India’s finance minister ratifies a proposal that’d let Apple run retail stores in the country

By Christian Zibreg on Aug 10, 2016

Apple is one step closer to opening first-party retail stores in India, its increasingly significant market with population of 1.3 billion people, with a new Bloomberg report claiming that India’s finance minister Arun Jaitley has approved a proposal that clarifies how Apple could open retail stores without initially having to source components locally.

Last month, the cabinet of Prime Minister Narendra Modi approved a three-year extension on local-sourcing rules that require foreign firms wanting to run their own local retail stores to source at least 30 percent of components within the populous country. Read More

 

Korea’s watchdog is investigating Apple for possible anti-competitive practices

By Christian Zibreg on Jun 28, 2016

Reuters reports that Apple is currently under fire in South Korea as the country’s antitrust regulator launches an investigation into “some matters”, without disclosing further details. Jeong Jae-chan, the head of the anti-competition body, said during a parliamentary hearing Tuesday that the agency was taking a closer look at Apple’s business practices in the country.

According to local media, the agency was reviewing details of Apple’s contracts with South Korean wireless carriers earlier this month. Read More

 

India relaxes rules on foreign direct investments, paving the way for Apple Stores

By Christian Zibreg on Jun 20, 2016

The government of India has relaxed its strict rules on foreign direct investments, which stipulate that 30 percent of goods sold by foreign companies must be manufactured or produced within India, paving the way for Apple’s retail expansion in the 1.25 billion people market. Acording to The Times of India on Monday, Apple should benefit from a new three-year relaxation on local sourcing norms. Read More

 

Indian government formally rejects Apple’s plan to sell used iPhones

By Christian Zibreg on May 30, 2016

The government of India has said ‘no’ to Apple’s request to import used iPhones into the country, LiveMint reported today. The move comes hot on the heels of the finance ministry’s decision to rejecte a recommendation from the commerce ministry to waive the 30 percent local sourcing norm for Apple to sell refurbished iPhones in its own branded stores in India.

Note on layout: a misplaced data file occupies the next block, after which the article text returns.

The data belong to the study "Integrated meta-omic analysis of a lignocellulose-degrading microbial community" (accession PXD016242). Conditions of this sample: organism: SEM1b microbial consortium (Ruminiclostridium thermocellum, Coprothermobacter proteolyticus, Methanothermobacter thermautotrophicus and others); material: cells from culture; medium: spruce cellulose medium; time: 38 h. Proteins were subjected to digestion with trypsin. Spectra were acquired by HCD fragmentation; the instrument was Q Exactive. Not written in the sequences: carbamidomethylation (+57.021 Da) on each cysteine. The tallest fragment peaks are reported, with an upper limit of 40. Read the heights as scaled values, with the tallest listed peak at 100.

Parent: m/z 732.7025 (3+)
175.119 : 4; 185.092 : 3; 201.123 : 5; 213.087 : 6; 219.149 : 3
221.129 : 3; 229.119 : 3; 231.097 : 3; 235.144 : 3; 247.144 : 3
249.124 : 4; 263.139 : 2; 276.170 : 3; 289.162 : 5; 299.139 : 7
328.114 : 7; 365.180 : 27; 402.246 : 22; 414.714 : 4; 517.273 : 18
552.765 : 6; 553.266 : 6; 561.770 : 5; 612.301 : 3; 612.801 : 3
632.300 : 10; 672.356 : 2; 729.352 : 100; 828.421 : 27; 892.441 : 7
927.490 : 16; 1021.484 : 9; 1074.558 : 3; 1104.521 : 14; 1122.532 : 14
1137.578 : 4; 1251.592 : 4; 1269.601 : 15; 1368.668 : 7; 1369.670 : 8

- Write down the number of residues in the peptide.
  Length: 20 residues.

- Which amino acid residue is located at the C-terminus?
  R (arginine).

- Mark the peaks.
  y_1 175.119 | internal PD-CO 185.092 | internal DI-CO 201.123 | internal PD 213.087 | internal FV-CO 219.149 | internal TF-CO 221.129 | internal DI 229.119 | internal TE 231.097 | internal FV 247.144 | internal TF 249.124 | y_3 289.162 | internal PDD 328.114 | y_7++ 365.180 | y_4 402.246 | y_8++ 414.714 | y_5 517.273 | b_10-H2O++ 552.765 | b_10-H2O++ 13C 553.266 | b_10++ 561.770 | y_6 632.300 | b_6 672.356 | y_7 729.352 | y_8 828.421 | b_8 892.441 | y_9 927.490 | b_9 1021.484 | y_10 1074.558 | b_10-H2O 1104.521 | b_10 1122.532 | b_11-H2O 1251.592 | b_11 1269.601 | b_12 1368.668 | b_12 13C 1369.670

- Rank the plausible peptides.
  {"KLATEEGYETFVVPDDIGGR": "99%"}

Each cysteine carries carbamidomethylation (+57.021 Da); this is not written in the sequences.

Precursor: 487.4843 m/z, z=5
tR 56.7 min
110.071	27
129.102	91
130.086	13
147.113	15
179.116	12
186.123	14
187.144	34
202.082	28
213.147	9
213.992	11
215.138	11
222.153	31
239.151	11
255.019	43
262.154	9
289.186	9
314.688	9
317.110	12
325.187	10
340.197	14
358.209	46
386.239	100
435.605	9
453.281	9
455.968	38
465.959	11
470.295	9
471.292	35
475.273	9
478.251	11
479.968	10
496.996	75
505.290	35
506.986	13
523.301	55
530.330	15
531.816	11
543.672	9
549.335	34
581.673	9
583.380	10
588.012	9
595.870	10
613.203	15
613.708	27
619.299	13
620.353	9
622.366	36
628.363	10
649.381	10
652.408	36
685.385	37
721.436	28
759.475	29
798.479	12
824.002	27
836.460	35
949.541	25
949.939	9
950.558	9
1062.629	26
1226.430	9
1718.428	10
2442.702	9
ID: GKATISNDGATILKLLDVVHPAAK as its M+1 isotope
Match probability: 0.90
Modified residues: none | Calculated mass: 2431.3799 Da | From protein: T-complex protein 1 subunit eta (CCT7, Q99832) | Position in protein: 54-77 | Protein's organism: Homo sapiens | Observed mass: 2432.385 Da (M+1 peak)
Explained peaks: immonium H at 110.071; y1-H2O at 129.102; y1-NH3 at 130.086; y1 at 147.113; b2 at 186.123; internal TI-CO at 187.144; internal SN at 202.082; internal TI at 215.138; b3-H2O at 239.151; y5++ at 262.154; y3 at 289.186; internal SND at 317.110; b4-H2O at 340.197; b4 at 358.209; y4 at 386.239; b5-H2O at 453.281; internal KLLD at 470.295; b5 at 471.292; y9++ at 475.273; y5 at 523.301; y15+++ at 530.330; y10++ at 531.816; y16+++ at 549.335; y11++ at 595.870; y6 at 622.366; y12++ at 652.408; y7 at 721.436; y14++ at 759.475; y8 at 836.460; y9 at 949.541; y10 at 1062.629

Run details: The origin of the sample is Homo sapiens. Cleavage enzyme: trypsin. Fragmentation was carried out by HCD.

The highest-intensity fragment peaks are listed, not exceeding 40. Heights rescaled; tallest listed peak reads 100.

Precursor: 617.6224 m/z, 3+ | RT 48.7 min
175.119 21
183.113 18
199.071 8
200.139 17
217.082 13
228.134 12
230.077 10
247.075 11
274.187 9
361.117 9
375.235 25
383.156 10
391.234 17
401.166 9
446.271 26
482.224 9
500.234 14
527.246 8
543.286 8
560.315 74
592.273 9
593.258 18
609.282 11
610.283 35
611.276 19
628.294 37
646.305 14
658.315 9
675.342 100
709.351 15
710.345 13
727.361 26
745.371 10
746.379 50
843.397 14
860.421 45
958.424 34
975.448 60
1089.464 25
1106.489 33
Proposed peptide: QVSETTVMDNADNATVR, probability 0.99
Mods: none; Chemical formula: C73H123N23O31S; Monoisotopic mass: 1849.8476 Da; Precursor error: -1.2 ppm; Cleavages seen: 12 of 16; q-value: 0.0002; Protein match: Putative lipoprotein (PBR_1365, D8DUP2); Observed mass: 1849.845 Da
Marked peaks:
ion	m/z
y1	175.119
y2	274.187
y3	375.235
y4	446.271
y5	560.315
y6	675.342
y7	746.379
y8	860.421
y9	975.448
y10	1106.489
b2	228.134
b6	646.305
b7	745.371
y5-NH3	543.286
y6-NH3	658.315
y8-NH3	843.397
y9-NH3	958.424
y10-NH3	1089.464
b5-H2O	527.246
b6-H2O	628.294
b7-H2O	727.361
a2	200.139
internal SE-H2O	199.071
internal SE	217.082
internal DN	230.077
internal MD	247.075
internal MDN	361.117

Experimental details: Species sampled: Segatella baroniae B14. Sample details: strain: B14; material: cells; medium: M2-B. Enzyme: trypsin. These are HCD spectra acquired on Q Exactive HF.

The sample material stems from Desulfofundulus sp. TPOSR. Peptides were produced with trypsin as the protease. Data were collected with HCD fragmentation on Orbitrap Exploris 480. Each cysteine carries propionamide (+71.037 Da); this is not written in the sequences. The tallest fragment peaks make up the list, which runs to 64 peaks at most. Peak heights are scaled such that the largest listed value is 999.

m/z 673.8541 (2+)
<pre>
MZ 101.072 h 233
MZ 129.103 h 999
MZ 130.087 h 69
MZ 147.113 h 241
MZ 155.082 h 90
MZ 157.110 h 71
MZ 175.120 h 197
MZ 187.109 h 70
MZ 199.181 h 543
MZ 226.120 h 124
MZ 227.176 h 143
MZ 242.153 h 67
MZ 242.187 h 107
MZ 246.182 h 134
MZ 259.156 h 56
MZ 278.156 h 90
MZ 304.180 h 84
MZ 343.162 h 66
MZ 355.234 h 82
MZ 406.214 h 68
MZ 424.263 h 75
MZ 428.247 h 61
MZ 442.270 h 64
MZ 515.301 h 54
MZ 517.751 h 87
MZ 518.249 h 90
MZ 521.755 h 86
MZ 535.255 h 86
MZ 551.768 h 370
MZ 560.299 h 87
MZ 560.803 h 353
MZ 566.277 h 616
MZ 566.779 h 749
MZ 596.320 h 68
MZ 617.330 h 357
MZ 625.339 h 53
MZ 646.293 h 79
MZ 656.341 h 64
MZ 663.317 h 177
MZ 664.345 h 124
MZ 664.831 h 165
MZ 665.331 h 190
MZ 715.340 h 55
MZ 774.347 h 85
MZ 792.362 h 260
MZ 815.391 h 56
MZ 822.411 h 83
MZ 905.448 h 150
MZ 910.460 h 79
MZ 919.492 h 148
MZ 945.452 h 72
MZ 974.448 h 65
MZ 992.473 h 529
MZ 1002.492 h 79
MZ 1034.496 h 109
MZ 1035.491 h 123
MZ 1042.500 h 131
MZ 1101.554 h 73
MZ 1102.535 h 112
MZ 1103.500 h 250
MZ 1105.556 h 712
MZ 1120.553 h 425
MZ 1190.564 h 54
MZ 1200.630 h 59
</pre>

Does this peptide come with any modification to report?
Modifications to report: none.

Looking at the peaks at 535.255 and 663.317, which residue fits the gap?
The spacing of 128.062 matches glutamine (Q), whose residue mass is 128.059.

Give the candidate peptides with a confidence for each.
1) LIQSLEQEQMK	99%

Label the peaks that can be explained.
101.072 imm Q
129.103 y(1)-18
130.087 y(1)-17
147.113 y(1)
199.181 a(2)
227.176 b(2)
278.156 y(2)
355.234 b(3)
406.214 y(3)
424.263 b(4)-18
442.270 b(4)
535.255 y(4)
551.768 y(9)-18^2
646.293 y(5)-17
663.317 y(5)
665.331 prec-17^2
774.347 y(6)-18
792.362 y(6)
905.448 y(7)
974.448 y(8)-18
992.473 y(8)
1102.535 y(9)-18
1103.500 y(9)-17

“We are not in favour of any company selling used phones in the company, however certified they may be,” said commerce and industry minister, Nirmala Sitharaman. Read More

 

Apple barred from selling used iPhones in India

By Christian Zibreg on May 3, 2016

The Indian government has turned down Apple’s request to sell refurbished iPhones in the country after Samsung and local phone vendors voiced their opposition to the move on environmental grounds, Bloomberg reported today.

This is a setback for the Cupertino firm: its iPhone has a minuscule two percent markets share in India, where half of the population is about 25 years old. Read More

 

Apple says it refused Chinese demand for iOS source code

By Cody Lee on Apr 19, 2016

Apple declined to provide Chinese officials with access to iOS source code, General counsel Bruce Sewell said on Tuesday at a subcommittee hearing on encryption. “We have been asked by the Chinese government. We refused.”

Sewell said the request had come in the last two years, and noted several times that Apple has not cooperated with China on that level. Some lawmakers have questioned whether or not Apple has given the country special treatment. Read More

 

Canadian police have had BlackBerry’s global decryption key since 2010

By Cody Lee on Apr 14, 2016

Canadian police have been in possession of a BlackBerry’s global decryption key since 2010, reports Vice. The site says recently released court documents reveal that the key was used in a criminal investigation to intercept over 1 million BBM messages.

The documents were made public after members of a Montreal crime syndicate pleaded guilty to their role in a 2011 murder, and they shine some light on the extent that BlackBerry, as well as telco giant Rogers, is willing to cooperate with investigators. Read More

 

FBI confirms a tool it bought to unlock terrorist’s iPhone 5c does not work on iPhone 5s and newer

By Christian Zibreg on Apr 7, 2016